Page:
Jesus’ tough assignment – Philippians 2

I am rather famous for my hatred of winter and cold weather. Snow is, to me, something that you really do want to see and experience once in your life, but beyond that, it is just annoying. You can’t play baseball in it or go cycling (at least not very well), so what good is it?  And to be theological about it, let me ask you this: how much snow was in the Garden of Eden before sin came upon the scene?

But having said that, there is something nice about a snow day. You are locked in at home, away from the pressures and responsibilities of a regular day. The house is warm, the fridge is full (because you beat everyone else to Walmart and cleared the shelves), and there is not a lot to do but just enjoy being at home.

BUT …

Then it stops snowing and that time has come to deal with the alleged “beauty” all over the ground, driveway, sidewalks, cars, etc.  And in my case there is about 1,000 feet of beauty between me and the road. Ugh … can’t I just stay inside and let it melt away on its own?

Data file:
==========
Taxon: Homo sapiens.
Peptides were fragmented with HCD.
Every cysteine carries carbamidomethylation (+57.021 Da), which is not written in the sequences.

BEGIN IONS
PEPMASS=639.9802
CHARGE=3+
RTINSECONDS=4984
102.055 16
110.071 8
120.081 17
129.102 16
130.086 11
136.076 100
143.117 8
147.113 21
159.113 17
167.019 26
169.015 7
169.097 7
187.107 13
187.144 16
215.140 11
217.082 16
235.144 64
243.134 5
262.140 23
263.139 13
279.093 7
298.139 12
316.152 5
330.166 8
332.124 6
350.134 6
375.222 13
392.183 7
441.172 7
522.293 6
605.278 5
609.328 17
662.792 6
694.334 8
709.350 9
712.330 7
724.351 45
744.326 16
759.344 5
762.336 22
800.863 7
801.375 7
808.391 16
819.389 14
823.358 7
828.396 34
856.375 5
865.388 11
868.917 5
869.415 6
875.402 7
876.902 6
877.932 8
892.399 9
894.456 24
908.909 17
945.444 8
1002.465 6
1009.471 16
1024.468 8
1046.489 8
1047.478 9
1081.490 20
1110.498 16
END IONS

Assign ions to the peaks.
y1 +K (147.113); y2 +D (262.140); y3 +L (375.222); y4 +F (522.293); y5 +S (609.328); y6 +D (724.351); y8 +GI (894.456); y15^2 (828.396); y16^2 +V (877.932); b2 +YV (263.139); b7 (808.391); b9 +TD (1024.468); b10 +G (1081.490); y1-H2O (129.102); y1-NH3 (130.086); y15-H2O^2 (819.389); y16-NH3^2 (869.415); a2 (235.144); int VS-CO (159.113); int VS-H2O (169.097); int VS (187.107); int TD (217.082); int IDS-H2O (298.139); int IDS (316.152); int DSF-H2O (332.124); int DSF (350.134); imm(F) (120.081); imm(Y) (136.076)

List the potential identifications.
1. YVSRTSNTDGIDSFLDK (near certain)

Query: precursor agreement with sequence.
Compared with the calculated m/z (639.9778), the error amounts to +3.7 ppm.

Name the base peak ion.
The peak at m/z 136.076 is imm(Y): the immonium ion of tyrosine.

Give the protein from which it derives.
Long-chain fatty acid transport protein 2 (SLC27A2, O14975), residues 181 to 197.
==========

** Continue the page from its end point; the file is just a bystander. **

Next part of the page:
I’ve never been to heaven … no … I won’t be writing a book on it or making a movie about what I saw. I did see someone who saw into heaven!  My godly grandmother at the moment of her death — a lady who was about 90% blind in her latter years — sat up quickly in bed and looking off into the distance said, “It’s so beautiful.”  And then she threw her arms out in front of her and said, “He’s coming for me!”  And with that, she collapsed backward and breathed her last.

Heaven must be awesome!  Even better than a snow day at home. So, if you’re there in heaven, why would you want to leave it and go to earth? That’s not much of a promotion in life circumstances. But that is what Jesus did, as we read in Philippians chapter 2 …

2:1 — Therefore if you have any encouragement from being united with Christ, if any comfort from his love, if any common sharing in the Spirit, if any tenderness and compassion, then make my joy complete by being like-minded, having the same love, being one in spirit and of one mind. Do nothing out of selfish ambition or vain conceit. Rather, in humility value others above yourselves, not looking to your own interests but each of you to the interests of the others.

In your relationships with one another, have the same mindset as Christ Jesus:

Who, being in very nature God, did not consider equality with God something to be used to his own advantage; rather, he made himself nothing by taking the very nature of a servant, being made in human likeness. And being found in appearance as a man, he humbled himself by becoming obedient to death—even death on a cross!

Therefore God exalted him to the highest place and gave him the name that is above every name, 10 that at the name of Jesus every knee should bow, in heaven and on earth and under the earth, 11 and every tongue acknowledge that Jesus Christ is Lord, to the glory of God the Father.